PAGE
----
Given near consensus among the scientific community about the anthropogenic nature of climate change, there is pressing concern about how to mobilise enough people to care and demand wider socio-political change. In this article we explore this urgent issue, drawing on recent conflicts over deep-sea oil exploration and drilling in Aotearoa New Zealand. We explore how some activist groups are attempting to mobilise care and concern around deep-sea oil drilling and climate change through the use of narratives that entwine aspects of national identity with the non-human world. We suggest that these activist groups are not concerned about a retreat of the state, but rather, are in direct conflict with the state, and state interventionism, over fossil fuel development trajectories in Aotearoa New Zealand. In drawing upon eco-nationalism, and particularly a way of life related to place, activists have called into question the common sense of business as usual and thereby sought to expand space for ‘ordinary’ Aotearoa New Zealanders to care about climate change.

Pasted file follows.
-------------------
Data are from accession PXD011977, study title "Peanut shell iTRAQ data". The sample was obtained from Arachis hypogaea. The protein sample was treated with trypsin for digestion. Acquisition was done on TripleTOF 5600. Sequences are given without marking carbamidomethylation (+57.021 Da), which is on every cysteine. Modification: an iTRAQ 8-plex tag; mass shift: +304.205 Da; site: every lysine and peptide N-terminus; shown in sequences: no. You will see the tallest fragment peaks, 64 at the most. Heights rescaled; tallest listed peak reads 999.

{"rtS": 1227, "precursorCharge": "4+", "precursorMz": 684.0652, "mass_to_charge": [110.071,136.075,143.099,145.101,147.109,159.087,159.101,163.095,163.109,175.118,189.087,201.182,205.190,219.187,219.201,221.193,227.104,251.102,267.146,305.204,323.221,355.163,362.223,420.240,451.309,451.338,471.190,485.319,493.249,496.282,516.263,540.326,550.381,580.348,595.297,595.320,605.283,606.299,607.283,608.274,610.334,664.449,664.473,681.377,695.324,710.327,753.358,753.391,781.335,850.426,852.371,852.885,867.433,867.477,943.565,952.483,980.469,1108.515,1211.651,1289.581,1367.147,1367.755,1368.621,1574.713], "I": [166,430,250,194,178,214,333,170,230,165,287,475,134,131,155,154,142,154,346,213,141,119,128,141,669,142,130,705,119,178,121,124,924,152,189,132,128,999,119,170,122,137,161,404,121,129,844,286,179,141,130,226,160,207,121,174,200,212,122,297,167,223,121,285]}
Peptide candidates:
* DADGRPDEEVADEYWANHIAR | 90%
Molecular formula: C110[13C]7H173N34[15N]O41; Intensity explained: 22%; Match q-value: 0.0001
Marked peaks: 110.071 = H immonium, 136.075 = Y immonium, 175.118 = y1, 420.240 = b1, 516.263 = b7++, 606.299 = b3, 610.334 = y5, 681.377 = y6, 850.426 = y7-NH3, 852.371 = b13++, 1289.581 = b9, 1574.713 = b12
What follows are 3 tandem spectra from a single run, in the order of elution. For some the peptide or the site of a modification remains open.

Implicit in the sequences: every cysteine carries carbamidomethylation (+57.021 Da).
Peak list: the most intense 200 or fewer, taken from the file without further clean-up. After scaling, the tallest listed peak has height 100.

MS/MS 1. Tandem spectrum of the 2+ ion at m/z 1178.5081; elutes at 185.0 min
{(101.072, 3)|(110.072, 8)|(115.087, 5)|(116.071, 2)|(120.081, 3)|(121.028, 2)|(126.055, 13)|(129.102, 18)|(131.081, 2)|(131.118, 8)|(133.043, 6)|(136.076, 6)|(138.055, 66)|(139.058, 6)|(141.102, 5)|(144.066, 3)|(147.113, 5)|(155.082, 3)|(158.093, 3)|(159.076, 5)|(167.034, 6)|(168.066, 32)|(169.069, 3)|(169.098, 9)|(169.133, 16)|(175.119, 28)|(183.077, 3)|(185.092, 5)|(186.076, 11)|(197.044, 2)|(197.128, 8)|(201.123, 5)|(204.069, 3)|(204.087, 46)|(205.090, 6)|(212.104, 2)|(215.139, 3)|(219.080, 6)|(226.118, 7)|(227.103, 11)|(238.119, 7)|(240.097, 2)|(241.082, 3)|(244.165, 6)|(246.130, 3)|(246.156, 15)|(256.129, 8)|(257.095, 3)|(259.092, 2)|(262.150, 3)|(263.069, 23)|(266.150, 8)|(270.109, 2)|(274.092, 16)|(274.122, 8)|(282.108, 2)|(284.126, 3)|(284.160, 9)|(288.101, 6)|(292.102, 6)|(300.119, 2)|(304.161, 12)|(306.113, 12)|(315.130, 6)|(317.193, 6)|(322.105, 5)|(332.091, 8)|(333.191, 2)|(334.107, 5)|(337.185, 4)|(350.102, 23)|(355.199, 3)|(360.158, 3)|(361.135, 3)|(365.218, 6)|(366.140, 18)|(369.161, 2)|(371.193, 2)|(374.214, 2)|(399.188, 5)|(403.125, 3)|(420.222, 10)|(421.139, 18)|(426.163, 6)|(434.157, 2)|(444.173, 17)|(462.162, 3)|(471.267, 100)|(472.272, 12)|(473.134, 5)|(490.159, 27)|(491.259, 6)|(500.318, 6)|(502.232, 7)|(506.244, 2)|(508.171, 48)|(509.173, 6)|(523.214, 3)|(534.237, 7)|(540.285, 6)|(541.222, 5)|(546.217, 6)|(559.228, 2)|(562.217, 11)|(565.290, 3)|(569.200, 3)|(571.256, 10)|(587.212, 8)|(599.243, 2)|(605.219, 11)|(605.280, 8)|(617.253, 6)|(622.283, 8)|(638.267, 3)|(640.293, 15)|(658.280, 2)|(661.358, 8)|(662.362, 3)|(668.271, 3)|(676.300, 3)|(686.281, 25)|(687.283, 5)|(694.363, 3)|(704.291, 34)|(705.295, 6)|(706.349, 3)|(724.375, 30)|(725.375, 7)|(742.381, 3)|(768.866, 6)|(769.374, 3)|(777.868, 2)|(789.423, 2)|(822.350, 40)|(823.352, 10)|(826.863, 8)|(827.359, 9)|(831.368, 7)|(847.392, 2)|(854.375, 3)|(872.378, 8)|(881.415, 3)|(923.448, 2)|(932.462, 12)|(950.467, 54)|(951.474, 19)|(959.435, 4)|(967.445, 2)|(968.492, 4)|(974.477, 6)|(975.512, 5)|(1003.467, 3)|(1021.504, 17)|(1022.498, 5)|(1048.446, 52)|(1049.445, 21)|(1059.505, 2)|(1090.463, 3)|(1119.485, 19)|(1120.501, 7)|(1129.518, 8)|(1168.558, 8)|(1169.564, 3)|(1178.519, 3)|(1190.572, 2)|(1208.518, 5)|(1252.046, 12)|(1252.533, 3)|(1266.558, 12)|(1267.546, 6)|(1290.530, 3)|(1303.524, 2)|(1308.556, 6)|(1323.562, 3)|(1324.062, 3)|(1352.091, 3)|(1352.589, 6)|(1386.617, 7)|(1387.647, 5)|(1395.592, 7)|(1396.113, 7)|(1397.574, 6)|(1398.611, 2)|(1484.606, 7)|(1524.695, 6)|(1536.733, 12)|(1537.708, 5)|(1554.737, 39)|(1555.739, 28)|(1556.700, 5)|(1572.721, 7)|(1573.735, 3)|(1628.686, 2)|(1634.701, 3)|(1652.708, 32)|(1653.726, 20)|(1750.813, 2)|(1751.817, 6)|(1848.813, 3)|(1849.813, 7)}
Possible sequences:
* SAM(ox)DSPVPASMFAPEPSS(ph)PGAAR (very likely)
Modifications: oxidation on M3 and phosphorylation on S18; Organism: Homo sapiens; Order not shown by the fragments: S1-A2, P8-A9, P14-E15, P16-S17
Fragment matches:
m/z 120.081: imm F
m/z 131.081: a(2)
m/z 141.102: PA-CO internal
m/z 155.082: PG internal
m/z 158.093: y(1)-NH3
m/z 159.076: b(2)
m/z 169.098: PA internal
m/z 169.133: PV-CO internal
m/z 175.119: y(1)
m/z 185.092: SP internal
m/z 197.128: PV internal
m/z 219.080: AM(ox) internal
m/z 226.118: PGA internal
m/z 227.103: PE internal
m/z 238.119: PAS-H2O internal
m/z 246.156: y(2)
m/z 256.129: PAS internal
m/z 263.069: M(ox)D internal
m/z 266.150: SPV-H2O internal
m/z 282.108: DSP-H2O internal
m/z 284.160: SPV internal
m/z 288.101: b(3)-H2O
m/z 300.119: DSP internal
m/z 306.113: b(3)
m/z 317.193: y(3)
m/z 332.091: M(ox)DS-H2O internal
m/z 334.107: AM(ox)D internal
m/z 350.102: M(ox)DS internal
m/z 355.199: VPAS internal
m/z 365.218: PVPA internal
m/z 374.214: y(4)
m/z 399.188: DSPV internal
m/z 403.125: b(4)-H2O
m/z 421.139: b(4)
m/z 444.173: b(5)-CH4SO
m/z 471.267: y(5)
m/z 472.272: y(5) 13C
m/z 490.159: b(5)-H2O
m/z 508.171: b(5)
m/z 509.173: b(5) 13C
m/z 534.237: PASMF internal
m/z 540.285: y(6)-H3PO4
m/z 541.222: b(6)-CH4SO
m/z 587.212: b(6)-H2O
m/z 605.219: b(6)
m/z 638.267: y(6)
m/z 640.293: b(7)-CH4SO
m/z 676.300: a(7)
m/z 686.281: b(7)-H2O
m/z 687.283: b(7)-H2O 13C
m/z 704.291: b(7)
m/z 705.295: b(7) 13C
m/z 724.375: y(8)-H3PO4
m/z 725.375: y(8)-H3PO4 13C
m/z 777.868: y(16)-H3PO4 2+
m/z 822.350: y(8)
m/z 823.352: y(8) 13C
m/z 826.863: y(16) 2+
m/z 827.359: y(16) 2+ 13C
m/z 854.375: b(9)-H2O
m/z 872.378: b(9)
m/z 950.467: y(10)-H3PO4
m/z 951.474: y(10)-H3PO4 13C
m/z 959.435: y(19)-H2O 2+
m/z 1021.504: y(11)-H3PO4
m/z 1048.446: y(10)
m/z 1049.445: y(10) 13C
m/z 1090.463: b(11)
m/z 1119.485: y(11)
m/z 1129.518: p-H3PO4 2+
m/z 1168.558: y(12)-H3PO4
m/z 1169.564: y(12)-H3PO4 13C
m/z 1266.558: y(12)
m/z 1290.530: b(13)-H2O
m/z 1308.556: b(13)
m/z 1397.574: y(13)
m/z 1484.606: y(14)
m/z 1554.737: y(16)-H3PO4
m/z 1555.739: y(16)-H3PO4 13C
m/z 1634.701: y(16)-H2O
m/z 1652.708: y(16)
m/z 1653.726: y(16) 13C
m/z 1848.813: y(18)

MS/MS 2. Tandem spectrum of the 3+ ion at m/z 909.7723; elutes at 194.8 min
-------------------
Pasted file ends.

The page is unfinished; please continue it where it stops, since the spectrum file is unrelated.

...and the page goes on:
Diprose, G., Thomas, A., & Bond, S. (2016). ‘It’s who we are’: Eco-nationalism and place in contesting deep sea oil in Aotearoa New Zealand. Kōtuitui: New Zealand Journal of Social Sciences Online, 11(2), 159–173. Retrieved from http://dx.doi.org/10.1080/1177083X.2015.1134594